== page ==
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of all constitutional questions ; a very danger- ercise authority over property, is it not ous doctrine indeed, and one which would place us under the despotism of an oligarchy:

irrefragible that they are powerless over Our judges are as honest as other men, and persons ? not more so. They have, with others, the And here let us quote a paragraph same passions for party, for power, and the from Mr. Jefferson's letter, to a confiprivilege of their corps. Their maxim is, is boni judicis est ampliare jurisdictionem,

dential agent, which we think will be and their power the more dangerous as they

somewhat a stumbling-block to the inare in office for life, and not responsible, as veighers against a higher law :* the other functionaries are, to the elective con. trol. The constitution has elected no such "The question you propose, whether cirsingle tribunal, knowing that to whatever cumstances do not sometimes occur which hands confided, with the corruptions of time make it a duty in officers of high trust to and party, its members would become despots. assume authorities beyond the law, is easy of It has more wisely made all the departments solution in principle, but sometimes embarcoëgual and cosovereign within themselves. rassing in practice. A strict observance of If the legislature fails to pass laws for a cen- the written laws is, doubtless, one of the high sus, for paying the judges and other officers duties of a good citizen; but it is not the of government, for establishing a militia, for highest. The laws of necessity, of self-presnaturalization as prescribed by the consti- ervation, of saving our country when in dantution, or if they fail to meet in congress, the ger, are of higher obligation.” judges cannot issue their mandamus to them, if the president fails to supply the place of a The following extract from Mr. Jefjudge, to appoint civil or military officers, to ferson's letter would seem to indicate issue requisite commissions, the judges cannot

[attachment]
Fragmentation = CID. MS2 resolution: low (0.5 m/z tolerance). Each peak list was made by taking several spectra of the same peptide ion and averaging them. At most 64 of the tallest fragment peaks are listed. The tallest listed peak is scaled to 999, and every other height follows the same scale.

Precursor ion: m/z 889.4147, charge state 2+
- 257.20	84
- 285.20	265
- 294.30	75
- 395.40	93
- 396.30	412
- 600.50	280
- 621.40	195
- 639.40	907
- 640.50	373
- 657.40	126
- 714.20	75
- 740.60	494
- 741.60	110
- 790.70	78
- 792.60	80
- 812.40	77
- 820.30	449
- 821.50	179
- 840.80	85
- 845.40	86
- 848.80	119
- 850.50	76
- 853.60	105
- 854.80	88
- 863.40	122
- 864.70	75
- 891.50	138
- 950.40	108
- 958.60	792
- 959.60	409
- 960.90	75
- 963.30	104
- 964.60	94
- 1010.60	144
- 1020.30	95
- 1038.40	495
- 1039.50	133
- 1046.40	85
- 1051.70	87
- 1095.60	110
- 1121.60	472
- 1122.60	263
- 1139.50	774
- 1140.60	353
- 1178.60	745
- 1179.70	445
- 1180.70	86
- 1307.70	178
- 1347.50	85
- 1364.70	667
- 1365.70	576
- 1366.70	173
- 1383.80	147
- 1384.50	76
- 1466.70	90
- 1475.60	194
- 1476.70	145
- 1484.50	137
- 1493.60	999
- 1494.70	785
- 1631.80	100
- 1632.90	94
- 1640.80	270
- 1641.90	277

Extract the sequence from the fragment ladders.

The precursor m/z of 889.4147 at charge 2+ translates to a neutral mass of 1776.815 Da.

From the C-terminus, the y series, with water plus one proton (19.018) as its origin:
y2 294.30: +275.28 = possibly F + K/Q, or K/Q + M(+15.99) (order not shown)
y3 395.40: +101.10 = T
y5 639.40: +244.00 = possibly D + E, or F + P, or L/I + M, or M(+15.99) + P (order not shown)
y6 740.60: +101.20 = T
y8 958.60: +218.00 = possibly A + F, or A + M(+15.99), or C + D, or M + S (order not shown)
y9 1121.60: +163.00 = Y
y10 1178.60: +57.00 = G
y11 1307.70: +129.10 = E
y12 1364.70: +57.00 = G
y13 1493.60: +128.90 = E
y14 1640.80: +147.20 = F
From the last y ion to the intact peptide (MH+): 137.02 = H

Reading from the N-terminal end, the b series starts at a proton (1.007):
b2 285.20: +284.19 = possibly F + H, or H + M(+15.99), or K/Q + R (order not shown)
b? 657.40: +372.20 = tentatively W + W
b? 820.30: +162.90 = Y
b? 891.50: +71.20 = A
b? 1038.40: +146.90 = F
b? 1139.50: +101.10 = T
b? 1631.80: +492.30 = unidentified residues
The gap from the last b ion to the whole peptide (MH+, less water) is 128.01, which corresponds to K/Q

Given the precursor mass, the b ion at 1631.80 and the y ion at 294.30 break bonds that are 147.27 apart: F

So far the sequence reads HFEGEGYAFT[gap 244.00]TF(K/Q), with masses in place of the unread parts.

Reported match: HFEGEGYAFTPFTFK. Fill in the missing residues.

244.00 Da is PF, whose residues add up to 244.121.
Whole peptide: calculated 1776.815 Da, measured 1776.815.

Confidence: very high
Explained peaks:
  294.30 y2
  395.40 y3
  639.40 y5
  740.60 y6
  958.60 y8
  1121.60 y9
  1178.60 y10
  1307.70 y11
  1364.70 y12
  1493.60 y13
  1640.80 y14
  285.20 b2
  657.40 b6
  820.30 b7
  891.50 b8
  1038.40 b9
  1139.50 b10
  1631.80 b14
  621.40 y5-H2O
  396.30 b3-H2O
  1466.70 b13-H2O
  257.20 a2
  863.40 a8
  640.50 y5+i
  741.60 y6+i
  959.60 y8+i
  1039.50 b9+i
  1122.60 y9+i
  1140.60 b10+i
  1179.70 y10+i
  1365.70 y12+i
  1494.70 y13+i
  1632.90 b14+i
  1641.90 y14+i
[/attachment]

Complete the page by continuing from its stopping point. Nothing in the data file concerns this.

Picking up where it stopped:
that the decision in the Dred Scott case, force him. They can issue their mandamus or distringas to no executive or legislative of- by the Supreme Court, would have been ficer, to enforce the fulfillment of their official considered by him of no avail. If the duties, any more than the president or legis. lature may issue orders to the judges, or their

interpretation we put on it be true, the officers. Betrayed by English example, and

Supreme Court has merely uttered a unaware, as it should seem, of the control of speculative opinion, no more binding our constitution in this particular, they have in law than it is in reason and in the at times overstepped their limit, by undertaking to command executive officers in the dis

great principles of humanity.t charge of their executive duties ; but the “ The second question, whether the judges constitution, in keeping three departments are invested with

exclusive authority to decide distinct and independent, restrains the author.

on the constitutionality of a law, has been hereity of the judges to judiciary organs, as it tofore a subject of consideration with me in does the executive and legislative to execu- the exercise of official duties. Certainly, there tive and legislative organs. The judges cer- is not a word in the constitution which has tainly have more frequent occasion to act

given that power to them, more than to the on constitutional questions ; because the laws

executive or legislative branches. Questions of meum and tuum, and of criminal action,

of property, of character, and crime, being forming the great mass of the system of law, ascribed to the judges, through a definito constitute their particular department.- course of legal proceeding, laws involving When the legislative or executive functiona.

such questions belong, of course, to them; ries act unconstitutionally, they are responsi. and, as they decide on them ultimately and ble to the people in their elective capacity. without appeal, they, of course, decide for The exemption of the judges from that is themselves. The constitutional validity of quite dangerous enough. I know no safe de

the law or laws, again, prescribing executive pository of the ultiinate powers of the socie- action, and to be administered by that branch ty, but the people themselves ; and if we ultimately and without appeal, the executive think them not enlightened enough to exercise must decide for themselves, also, whether, their control with a wholesome discretion, the under the constitution, they are valid or not. remedy is not to take it from them, but to in

So, also, as to laws governing the proceedings forin their discretion by education. This is

of the legislature, that body must judge for the true corrective of abuses of constitutional

itself the constitutionality of the law, and power.

equally without appeal or control for its coor“Pardon me, sir, for this difference of opin. dinate branches; and, in general, that branch, ion; my personal interest in such questions is which is to act ultimately and without appeal entirely extinct, but not my wishes for the